As Germany continues its crackdown on Islamic extremists a year into the global war against terror, it is taking a closer look at its Turkish minority.
Opinions differ on how susceptible disaffected Turkish youth may be to the ideas driving Arab suicide bombers. But there are fears that a rising acceptance of Islamic fundamentalism in Turkey and Muslim anger over a potential US attack on Iraq could be spilling over into the community of some 3 million Turks in Germany.
The concern grew after the arrest of a young couple in Heidelberg last week. Osman Petmezci, a German citizen of Turkish background, and his fiancée, Astrid Eyzaguirre, who was born in Germany to an American father and a Turkish mother, were arrested on suspicion of planning to blow up a supermarket on the US Army base in Heidelberg. Police found 287 pounds of chemicals for making explosives, five pipe bombs and a picture of Osama bin Laden in their apartment.
A local politician said there is evidence that the couple "hated Americans and Jews," but authorities have found no evidence linking them to a wider terrorist network. The arrest marks the first time that a German Turk has been directly linked to a planned act of terrorism in Germany.
Guenter Beckstein, a Bavarian state official who could become interior minister after federal elections on Sept 22, is calling for toughening immigration laws to allow deportation of foreigners who are merely suspected of sympathizing with terrorism. One example he cited recently is the case of a Turkish man who wanted to name his son Osama Bin Laden. Cologne officials would not allow the family to register the name. Mr. Beckstein said the attempt shows that the man does not share values reflected in the German Constitution. "The residence [in Germany] of someone like that should be ended," Mr. Beckstein said.
In the weeks before the anniversary of the Sept. 11 attacks, German police launched raids in Hamburg, where several of the alleged pilots had lived before the hijackings. On what turned out to be an erroneous tip, police on Wednesday searched a mosque suspected of being linked to a planned bombing. On Tuesday, police detained a German-Syrian owner of an import-export firm along with his wife and two sons. The four are suspected of belonging to a terrorist organization.
Since Sept 11, Germany has passed a package of laws giving police more powers to hunt down terrorists and ban militant groups.
Germany's domestic intelligence agency, the Office for the Protection of the Constitution, estimates that there are 59,100 foreigners who belong to 65 potentially extremist organizations. The largest single ethnic group in this statistic is 40,600 Turks, most of whom belong to Islamic groups. There are also Turkish nationalist organizations and left-wing extremist groups.
Two Turkish groups have come under increased scrutiny of German authorities. German Interior Minister Otto Schily banned the group called Caliph State, believed to have supported terrorism in Turkey and to have had superficial contacts with Al Qaeda. Led by Metin Kaplan, now jailed in Germany, the group once had as many as 4,000 members but is now believed to have 1,000.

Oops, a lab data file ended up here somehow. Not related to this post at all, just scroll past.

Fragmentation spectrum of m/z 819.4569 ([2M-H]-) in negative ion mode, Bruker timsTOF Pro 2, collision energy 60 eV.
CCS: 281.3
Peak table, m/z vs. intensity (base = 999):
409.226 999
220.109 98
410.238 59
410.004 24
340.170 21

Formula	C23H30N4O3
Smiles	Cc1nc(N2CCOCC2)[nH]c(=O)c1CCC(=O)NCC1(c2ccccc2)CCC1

Of greater concern to German authorities is the ethnic pride movement Milli Gorus, which roughly translates as National Vision, and had some 27,500 members in 2001, according to the annual domestic intelligence report. The organization has so much support among young Turks that it fills soccer stadiums for rallies. Their mission is to unite the traditionally splintered Islamic community.
Islam is the third largest religious denomination in Germany, but because it lacks a centralized structure like the Catholic and Protestant churches, it doesn't have the same rights and privileges as the Christian churches. Milli Gorus wants to be recognized as an Islamic church. Meanwhile, the Turkish government is pressing Germany to crack down on the organization, saying that it supports extremists in Turkey. But whether Milli Gorus poses a danger to Germany is disputed.
Wilhelm Heitmeyer, a social scientist at Bielefeld University, was sharply criticized several years ago when he published a book called "The Temptation of Fundamentalism." The book studied Turkish youth in Germany and concluded that a large number of young Turks who had trouble integrating into mainstream German society harbored sympathies for Islamic fundamentalism.
"At the time we did this study," he says, "such conclusions simply weren't acceptable. But there are few critics left today. Directly after the events of Sept 11 it was startling to see that many Turkish youths in the schools secretly approved; not all, but many."
But that evidence is anecdotal, Mr. Heitmeyer acknowledges, and there are still no empirical studies of the reaction of Turkish youth in Germany to Sept. 11.
Young Turks here often live between two worlds. They speak German and often feel a distant relationship to Turkey, land of their parents and grandparents. Their parents' generation came here in the 1960s and 1970s as so-called "guest workers" to fill jobs in German factories. Germany's political elite expected them to work, save money, and then go home. Until recently, little effort was made to integrate them.
Heitmeyer says integration is the way to avoid the kind of alienation that could make Turkish youth vulnerable to radicalization by extremists. "The greater the opportunities for these young people, the greater their identification with German society will be."